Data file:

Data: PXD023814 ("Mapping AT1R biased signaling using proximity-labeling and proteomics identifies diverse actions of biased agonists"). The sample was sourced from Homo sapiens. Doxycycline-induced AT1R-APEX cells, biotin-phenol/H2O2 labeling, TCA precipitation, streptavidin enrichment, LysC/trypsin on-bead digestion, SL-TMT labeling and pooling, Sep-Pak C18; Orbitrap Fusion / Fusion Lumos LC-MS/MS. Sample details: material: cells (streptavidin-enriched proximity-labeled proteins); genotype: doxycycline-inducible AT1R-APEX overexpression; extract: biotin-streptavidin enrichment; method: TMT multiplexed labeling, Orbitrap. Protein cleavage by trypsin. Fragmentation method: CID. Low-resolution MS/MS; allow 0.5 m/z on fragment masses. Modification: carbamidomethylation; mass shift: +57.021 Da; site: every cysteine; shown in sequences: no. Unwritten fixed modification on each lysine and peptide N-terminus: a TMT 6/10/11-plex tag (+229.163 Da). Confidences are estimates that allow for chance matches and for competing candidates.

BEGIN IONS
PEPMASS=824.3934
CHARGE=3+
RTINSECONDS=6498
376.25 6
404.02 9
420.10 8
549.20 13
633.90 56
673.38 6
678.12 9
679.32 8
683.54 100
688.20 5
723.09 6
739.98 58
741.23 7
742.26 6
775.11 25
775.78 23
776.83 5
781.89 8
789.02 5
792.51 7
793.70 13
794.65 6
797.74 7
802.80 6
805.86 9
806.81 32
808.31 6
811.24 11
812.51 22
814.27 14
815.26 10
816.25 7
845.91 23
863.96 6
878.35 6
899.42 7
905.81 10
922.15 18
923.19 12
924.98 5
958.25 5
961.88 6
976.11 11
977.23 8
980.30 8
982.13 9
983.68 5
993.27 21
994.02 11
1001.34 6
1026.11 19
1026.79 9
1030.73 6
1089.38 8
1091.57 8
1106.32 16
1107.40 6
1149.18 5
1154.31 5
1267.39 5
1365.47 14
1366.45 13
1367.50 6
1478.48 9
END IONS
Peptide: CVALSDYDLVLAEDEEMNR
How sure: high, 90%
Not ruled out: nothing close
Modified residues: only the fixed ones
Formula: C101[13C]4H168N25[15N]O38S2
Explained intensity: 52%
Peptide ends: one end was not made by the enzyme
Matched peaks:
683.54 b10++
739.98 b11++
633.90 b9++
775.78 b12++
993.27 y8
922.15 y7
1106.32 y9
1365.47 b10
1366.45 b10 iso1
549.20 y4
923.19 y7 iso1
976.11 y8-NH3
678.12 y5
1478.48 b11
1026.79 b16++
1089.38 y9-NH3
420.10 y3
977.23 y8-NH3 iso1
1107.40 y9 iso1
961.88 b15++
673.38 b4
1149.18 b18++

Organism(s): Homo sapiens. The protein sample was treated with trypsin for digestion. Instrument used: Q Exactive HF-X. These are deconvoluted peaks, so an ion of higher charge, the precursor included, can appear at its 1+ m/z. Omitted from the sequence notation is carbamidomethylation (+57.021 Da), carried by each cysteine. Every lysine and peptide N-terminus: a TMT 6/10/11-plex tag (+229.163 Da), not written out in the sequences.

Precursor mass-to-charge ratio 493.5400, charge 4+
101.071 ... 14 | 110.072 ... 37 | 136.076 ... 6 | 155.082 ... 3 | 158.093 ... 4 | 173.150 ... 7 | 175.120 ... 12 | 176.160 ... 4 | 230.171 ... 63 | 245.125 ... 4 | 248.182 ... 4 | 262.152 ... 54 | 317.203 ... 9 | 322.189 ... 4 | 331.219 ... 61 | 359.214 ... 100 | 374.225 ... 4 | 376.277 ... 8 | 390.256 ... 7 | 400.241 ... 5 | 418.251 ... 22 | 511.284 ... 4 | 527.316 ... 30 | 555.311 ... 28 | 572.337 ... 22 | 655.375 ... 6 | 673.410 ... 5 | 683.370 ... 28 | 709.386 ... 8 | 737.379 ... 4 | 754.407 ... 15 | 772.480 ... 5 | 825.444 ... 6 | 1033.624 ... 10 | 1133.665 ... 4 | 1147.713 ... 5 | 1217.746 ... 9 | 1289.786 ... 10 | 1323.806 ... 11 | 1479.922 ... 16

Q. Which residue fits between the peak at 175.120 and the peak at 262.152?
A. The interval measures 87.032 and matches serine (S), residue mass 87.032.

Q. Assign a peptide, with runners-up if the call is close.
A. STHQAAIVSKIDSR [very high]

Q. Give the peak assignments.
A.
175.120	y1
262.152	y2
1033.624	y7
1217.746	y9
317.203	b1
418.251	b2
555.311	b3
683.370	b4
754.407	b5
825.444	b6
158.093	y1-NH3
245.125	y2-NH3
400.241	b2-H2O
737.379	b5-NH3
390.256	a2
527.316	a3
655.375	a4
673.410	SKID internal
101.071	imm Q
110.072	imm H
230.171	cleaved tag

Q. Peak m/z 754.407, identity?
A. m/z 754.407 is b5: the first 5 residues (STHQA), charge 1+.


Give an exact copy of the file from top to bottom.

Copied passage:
Data: PXD023814 ("Mapping AT1R biased signaling using proximity-labeling and proteomics identifies diverse actions of biased agonists"). The sample was sourced from Homo sapiens. Doxycycline-induced AT1R-APEX cells, biotin-phenol/H2O2 labeling, TCA precipitation, streptavidin enrichment, LysC/trypsin on-bead digestion, SL-TMT labeling and pooling, Sep-Pak C18; Orbitrap Fusion / Fusion Lumos LC-MS/MS. Sample details: material: cells (streptavidin-enriched proximity-labeled proteins); genotype: doxycycline-inducible AT1R-APEX overexpression; extract: biotin-streptavidin enrichment; method: TMT multiplexed labeling, Orbitrap. Protein cleavage by trypsin. Fragmentation method: CID. Low-resolution MS/MS; allow 0.5 m/z on fragment masses. Modification: carbamidomethylation; mass shift: +57.021 Da; site: every cysteine; shown in sequences: no. Unwritten fixed modification on each lysine and peptide N-terminus: a TMT 6/10/11-plex tag (+229.163 Da). Confidences are estimates that allow for chance matches and for competing candidates.

BEGIN IONS
PEPMASS=824.3934
CHARGE=3+
RTINSECONDS=6498
376.25 6
404.02 9
420.10 8
549.20 13
633.90 56
673.38 6
678.12 9
679.32 8
683.54 100
688.20 5
723.09 6
739.98 58
741.23 7
742.26 6
775.11 25
775.78 23
776.83 5
781.89 8
789.02 5
792.51 7
793.70 13
794.65 6
797.74 7
802.80 6
805.86 9
806.81 32
808.31 6
811.24 11
812.51 22
814.27 14
815.26 10
816.25 7
845.91 23
863.96 6
878.35 6
899.42 7
905.81 10
922.15 18
923.19 12
924.98 5
958.25 5
961.88 6
976.11 11
977.23 8
980.30 8
982.13 9
983.68 5
993.27 21
994.02 11
1001.34 6
1026.11 19
1026.79 9
1030.73 6
1089.38 8
1091.57 8
1106.32 16
1107.40 6
1149.18 5
1154.31 5
1267.39 5
1365.47 14
1366.45 13
1367.50 6
1478.48 9
END IONS
Peptide: CVALSDYDLVLAEDEEMNR
How sure: high, 90%
Not ruled out: nothing close
Modified residues: only the fixed ones
Formula: C101[13C]4H168N25[15N]O38S2
Explained intensity: 52%
Peptide ends: one end was not made by the enzyme
Matched peaks:
683.54 b10++
739.98 b11++
633.90 b9++
775.78 b12++
993.27 y8
922.15 y7
1106.32 y9
1365.47 b10
1366.45 b10 iso1
549.20 y4
923.19 y7 iso1
976.11 y8-NH3
678.12 y5
1478.48 b11
1026.79 b16++
1089.38 y9-NH3
420.10 y3
977.23 y8-NH3 iso1
1107.40 y9 iso1
961.88 b15++
673.38 b4
1149.18 b18++

Organism(s): Homo sapiens. The protein sample was treated with trypsin for digestion. Instrument used: Q Exactive HF-X. These are deconvoluted peaks, so an ion of higher charge, the precursor included, can appear at its 1+ m/z. Omitted from the sequence notation is carbamidomethylation (+57.021 Da), carried by each cysteine. Every lysine and peptide N-terminus: a TMT 6/10/11-plex tag (+229.163 Da), not written out in the sequences.

Precursor mass-to-charge ratio 493.5400, charge 4+
101.071 ... 14 | 110.072 ... 37 | 136.076 ... 6 | 155.082 ... 3 | 158.093 ... 4 | 173.150 ... 7 | 175.120 ... 12 | 176.160 ... 4 | 230.171 ... 63 | 245.125 ... 4 | 248.182 ... 4 | 262.152 ... 54 | 317.203 ... 9 | 322.189 ... 4 | 331.219 ... 61 | 359.214 ... 100 | 374.225 ... 4 | 376.277 ... 8 | 390.256 ... 7 | 400.241 ... 5 | 418.251 ... 22 | 511.284 ... 4 | 527.316 ... 30 | 555.311 ... 28 | 572.337 ... 22 | 655.375 ... 6 | 673.410 ... 5 | 683.370 ... 28 | 709.386 ... 8 | 737.379 ... 4 | 754.407 ... 15 | 772.480 ... 5 | 825.444 ... 6 | 1033.624 ... 10 | 1133.665 ... 4 | 1147.713 ... 5 | 1217.746 ... 9 | 1289.786 ... 10 | 1323.806 ... 11 | 1479.922 ... 16

Q. Which residue fits between the peak at 175.120 and the peak at 262.152?
A. The interval measures 87.032 and matches serine (S), residue mass 87.032.

Q. Assign a peptide, with runners-up if the call is close.
A. STHQAAIVSKIDSR [very high]

Q. Give the peak assignments.
A.
175.120	y1
262.152	y2
1033.624	y7
1217.746	y9
317.203	b1
418.251	b2
555.311	b3
683.370	b4
754.407	b5
825.444	b6
158.093	y1-NH3
245.125	y2-NH3
400.241	b2-H2O
737.379	b5-NH3
390.256	a2
527.316	a3
655.375	a4
673.410	SKID internal
101.071	imm Q
110.072	imm H
230.171	cleaved tag

Q. Peak m/z 754.407, identity?
A. m/z 754.407 is b5: the first 5 residues (STHQA), charge 1+.